There are many types of powers of attorney (POA), and each covers different areas and has different purposes. Read on for answers to common questions about POA.
Can I Use a POA After the Principal Dies?
No. The person who gives the power of attorney is called the principal, and the person given the power is often called the agent. A valid power of attorney expires after the death of the principal, so the agent cannot act under the POA after the principal’s death.
If I am an Agent of a POA, Can I Stop the Principal from Giving Money Away?
Only financial—or durable—POAs allows the agent to make financial decisions for the principal. In this case, agents can be given the power to make gifting or donating decisions for the principal. But the agent also owes a fiduciary duty to the principal to act in the principal’s best interests. If stopping the principal from gifting or donating is contrary to the principal’s best interests, it may be possible for the principal or a third party to revoke the POA.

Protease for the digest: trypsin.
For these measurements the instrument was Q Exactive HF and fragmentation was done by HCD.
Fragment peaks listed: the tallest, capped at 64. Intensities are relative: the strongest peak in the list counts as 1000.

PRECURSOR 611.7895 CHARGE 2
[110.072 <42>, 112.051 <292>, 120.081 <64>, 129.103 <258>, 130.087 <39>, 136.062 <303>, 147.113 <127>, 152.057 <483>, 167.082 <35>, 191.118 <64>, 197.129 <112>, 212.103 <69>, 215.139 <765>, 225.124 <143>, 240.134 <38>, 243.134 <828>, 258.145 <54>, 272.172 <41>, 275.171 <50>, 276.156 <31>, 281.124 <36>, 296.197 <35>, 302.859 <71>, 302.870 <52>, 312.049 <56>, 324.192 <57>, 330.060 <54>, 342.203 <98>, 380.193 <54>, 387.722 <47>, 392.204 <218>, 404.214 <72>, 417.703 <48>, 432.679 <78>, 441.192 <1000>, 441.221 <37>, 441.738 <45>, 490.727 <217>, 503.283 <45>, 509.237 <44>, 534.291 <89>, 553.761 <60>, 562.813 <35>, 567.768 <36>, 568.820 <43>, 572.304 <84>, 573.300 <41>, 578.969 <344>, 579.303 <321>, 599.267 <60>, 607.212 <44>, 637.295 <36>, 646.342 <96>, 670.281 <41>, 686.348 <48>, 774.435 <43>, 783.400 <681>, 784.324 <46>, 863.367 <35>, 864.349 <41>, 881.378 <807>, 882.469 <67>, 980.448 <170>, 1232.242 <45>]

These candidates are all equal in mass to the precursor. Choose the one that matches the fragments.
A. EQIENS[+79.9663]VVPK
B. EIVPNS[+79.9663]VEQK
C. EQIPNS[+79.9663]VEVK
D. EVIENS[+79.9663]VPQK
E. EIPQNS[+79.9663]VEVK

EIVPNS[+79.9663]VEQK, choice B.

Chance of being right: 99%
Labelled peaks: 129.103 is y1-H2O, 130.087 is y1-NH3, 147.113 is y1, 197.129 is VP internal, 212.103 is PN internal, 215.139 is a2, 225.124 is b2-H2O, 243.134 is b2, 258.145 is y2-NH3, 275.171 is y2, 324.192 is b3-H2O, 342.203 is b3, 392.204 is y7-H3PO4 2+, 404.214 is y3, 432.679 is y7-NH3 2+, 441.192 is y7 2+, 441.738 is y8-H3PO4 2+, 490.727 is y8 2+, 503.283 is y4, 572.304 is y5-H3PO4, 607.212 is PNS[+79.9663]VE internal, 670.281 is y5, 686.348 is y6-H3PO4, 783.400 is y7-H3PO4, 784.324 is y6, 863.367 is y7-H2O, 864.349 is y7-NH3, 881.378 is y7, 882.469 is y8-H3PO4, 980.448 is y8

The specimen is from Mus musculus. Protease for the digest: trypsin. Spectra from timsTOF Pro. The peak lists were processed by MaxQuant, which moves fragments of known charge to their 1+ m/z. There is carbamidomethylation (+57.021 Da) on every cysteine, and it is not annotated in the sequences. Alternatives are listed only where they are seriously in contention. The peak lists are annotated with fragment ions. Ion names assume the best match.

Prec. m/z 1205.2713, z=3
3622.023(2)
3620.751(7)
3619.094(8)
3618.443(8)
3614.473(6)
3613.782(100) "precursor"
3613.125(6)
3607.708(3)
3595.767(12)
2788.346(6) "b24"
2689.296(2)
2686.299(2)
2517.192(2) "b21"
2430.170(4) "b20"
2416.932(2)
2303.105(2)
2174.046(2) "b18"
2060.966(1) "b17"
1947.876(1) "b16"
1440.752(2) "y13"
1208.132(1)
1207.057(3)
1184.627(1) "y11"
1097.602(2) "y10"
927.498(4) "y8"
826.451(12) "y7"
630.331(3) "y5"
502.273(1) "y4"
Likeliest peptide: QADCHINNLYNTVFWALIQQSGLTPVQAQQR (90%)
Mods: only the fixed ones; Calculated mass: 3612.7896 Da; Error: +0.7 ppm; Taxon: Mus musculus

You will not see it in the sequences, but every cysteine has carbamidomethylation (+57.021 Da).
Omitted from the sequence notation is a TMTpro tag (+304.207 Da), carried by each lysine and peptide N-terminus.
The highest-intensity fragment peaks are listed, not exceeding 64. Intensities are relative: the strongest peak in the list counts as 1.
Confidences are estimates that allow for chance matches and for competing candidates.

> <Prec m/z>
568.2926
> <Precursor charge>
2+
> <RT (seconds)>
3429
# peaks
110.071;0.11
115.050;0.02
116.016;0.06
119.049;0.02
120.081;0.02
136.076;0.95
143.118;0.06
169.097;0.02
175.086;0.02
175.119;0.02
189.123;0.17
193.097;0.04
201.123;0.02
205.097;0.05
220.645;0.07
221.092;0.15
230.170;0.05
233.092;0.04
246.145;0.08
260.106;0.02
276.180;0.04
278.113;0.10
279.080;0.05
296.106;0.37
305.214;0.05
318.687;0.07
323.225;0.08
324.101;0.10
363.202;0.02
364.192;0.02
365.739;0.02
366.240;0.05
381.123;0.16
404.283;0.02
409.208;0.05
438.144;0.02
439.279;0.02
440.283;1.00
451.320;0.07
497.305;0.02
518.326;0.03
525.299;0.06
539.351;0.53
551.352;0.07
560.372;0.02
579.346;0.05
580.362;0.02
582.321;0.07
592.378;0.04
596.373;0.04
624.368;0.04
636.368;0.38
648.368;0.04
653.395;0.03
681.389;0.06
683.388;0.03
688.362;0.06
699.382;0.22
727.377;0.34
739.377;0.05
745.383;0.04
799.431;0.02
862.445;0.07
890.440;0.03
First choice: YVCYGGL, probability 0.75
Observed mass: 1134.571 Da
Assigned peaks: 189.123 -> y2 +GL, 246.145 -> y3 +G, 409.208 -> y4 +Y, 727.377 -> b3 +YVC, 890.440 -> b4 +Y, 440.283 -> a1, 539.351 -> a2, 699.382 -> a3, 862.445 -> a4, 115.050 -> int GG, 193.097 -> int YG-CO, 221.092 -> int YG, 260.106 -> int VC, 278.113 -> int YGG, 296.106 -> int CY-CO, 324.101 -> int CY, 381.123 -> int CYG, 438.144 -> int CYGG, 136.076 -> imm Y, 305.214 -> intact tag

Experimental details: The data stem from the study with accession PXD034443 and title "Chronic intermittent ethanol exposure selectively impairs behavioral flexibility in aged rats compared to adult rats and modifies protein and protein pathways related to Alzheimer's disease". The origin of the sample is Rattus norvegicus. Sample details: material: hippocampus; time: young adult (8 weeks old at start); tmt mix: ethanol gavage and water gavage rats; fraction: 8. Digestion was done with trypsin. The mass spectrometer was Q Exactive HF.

What Can I Do As a POA?
Medical POAs are authorized to make medical and treatment decisions for the principal. Financial or durable POA are authorized to make a wide range of financial decisions, including buying or selling property or assets, applying for benefits, managing a business, investing, or filing lawsuits on the principal’s behalf.